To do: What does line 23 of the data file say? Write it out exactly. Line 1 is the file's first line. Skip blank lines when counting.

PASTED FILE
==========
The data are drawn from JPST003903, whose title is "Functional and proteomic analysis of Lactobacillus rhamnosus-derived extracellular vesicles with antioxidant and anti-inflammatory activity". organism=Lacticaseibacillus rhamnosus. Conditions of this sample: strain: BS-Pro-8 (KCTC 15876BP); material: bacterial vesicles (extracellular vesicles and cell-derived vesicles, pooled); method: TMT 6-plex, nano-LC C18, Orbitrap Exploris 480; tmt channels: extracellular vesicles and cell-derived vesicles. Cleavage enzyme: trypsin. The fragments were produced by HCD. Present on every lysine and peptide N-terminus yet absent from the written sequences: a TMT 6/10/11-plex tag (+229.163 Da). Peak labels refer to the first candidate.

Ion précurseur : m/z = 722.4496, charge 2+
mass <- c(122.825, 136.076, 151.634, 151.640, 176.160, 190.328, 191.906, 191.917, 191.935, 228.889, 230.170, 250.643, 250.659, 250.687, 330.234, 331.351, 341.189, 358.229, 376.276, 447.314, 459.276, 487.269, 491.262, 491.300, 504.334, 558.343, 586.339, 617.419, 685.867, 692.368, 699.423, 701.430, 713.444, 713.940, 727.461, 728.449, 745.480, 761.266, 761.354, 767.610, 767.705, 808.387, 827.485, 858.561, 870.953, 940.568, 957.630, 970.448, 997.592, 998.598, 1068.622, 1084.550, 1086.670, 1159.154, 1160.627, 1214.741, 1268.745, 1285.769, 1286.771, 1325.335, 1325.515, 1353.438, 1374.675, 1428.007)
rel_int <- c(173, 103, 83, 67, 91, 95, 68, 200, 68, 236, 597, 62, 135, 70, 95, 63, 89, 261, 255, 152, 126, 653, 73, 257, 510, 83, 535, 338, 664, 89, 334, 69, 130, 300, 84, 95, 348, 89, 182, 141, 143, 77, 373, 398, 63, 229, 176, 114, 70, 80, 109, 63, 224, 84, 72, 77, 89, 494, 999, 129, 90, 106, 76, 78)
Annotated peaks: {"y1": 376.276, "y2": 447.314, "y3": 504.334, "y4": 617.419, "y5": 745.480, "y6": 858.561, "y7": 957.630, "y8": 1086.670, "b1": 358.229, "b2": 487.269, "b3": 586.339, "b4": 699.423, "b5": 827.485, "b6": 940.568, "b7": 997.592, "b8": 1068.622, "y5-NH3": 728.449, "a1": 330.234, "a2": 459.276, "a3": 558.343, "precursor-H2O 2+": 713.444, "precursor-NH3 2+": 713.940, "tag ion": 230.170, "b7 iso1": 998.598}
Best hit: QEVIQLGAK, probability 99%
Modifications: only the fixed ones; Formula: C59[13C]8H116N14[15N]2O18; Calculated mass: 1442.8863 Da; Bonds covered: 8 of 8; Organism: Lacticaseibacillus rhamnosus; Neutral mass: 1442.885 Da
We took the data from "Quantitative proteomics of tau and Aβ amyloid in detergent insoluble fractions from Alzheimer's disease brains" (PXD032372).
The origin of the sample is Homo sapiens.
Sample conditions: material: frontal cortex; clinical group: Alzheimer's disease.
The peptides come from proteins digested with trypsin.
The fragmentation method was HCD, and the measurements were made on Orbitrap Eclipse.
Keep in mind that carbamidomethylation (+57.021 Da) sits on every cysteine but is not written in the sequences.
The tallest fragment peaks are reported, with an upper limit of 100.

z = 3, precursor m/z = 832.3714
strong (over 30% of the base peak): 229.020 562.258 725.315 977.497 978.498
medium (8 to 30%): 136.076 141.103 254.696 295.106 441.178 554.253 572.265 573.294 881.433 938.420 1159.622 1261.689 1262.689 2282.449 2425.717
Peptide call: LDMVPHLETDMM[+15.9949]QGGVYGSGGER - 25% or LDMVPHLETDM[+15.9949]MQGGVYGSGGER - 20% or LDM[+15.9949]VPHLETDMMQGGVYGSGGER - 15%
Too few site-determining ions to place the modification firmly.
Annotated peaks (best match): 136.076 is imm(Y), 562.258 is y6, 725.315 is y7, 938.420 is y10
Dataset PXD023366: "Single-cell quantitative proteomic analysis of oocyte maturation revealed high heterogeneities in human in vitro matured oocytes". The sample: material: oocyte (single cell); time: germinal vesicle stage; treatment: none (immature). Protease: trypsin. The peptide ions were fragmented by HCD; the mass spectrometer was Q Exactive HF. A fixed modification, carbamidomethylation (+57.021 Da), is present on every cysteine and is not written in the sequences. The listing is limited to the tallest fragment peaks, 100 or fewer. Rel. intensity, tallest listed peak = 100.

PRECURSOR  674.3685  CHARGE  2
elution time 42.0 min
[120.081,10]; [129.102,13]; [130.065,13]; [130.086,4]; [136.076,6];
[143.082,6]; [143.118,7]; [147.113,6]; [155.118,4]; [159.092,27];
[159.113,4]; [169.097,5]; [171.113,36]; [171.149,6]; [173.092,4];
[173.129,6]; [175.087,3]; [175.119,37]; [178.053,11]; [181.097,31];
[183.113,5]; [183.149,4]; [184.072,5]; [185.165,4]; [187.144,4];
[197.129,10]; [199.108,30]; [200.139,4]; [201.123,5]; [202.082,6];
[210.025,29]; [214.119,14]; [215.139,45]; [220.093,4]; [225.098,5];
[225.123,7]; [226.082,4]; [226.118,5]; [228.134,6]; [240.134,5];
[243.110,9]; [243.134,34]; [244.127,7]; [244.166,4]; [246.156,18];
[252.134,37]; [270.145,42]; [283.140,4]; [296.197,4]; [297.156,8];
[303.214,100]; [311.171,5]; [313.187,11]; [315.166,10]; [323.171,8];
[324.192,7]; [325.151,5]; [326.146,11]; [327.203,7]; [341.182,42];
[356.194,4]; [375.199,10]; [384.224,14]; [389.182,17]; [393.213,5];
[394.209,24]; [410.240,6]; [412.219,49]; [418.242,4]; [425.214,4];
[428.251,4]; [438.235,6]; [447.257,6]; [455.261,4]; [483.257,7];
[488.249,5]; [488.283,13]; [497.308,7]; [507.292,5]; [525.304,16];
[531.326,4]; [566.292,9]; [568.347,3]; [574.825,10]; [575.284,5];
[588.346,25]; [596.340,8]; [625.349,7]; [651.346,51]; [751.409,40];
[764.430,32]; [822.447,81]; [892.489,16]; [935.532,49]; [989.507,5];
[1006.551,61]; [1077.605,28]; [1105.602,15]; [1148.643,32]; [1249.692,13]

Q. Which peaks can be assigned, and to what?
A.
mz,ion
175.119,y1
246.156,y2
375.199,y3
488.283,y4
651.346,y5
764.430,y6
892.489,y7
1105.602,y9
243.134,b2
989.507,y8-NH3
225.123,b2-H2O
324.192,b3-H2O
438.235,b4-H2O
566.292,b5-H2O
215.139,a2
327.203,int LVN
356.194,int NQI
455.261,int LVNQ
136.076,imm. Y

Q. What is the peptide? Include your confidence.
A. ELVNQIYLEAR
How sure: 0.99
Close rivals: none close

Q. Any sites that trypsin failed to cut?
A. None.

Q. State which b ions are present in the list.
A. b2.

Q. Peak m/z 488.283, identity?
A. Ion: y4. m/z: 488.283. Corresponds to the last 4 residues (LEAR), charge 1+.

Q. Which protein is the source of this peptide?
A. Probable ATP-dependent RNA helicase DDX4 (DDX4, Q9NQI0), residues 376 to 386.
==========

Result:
elution time 42.0 min